[Skip to Content]
Access to paid content on this site is currently suspended due to excessive activity being detected from your IP address 23.23.50.247. Please contact the publisher to request reinstatement.
[Skip to Content Landing]
Clinical Observation
February 11, 2002

Cutaneous Leukocytoclastic Vasculitis and Encephalitis Associated With Mycoplasma pneumoniae Infection

Author Affiliations

From the Department of Internal Medicine, Hospital Virgen del Camino, Pamplona, Spain.

Arch Intern Med. 2002;162(3):352-354. doi:10.1001/archinte.162.3.352

Mycoplasma pneumoniae infection is generally associated with respiratory symptoms. Abnormalities in almost every organ system have been described as examples of extrapulmonary manifestations.1 However, skin vasculitis is very rare: we found reports of only 2 cases of serologically confirmed M pneumoniae infection with cutaneous biopsy-proven vasculitis in the English-language literature.2,3 On the other hand, M pneumoniae causes central nervous system complications such as aseptic meningitis, meningoencephalitis, transverse myelitis, brainstem dysfunction, and Guillain-Barré syndrome, as well as many other symptoms.1,4 Three mechanisms for M pneumoniae–associated neurological disease have been postulated: immune-mediated damage, direct invasion of the central nervous system, and production of a neurotoxin by M pneumoniae.4 We report a case of cutaneous leukocytoclastic vasculitis and encephalitis associated with acute M pneumoniae infection. To our knowledge, this association has not been previously reported.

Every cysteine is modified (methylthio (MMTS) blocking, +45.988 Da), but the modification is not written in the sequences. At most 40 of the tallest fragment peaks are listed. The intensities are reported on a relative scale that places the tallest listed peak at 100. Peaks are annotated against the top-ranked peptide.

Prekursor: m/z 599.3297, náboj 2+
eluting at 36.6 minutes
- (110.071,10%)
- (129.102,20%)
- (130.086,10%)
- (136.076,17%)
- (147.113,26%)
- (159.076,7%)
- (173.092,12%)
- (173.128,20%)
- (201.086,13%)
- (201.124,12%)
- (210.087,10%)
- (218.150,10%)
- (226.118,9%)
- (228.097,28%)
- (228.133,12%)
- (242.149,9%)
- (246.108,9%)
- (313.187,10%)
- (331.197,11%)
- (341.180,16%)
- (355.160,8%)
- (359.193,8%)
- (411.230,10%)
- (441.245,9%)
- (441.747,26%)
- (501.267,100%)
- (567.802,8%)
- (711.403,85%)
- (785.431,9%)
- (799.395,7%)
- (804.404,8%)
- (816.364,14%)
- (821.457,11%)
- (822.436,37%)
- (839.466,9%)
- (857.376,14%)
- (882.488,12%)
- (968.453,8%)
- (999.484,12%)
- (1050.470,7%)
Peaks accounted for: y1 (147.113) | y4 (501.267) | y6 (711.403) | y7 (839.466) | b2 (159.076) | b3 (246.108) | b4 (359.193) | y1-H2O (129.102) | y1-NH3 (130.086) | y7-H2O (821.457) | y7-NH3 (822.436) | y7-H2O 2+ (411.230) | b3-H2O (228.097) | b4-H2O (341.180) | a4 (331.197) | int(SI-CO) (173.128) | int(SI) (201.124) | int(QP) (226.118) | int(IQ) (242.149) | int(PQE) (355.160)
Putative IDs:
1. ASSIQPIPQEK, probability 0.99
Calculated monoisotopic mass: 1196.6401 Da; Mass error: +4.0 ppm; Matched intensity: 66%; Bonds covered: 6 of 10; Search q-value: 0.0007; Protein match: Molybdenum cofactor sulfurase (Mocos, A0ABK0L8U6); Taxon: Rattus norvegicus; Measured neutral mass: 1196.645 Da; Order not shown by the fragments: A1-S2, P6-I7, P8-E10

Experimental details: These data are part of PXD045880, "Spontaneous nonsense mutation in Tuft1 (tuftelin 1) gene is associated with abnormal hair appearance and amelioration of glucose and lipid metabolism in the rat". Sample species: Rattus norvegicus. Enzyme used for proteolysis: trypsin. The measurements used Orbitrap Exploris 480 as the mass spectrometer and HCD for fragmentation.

First Page Preview View Large
First page PDF preview
First page PDF preview
×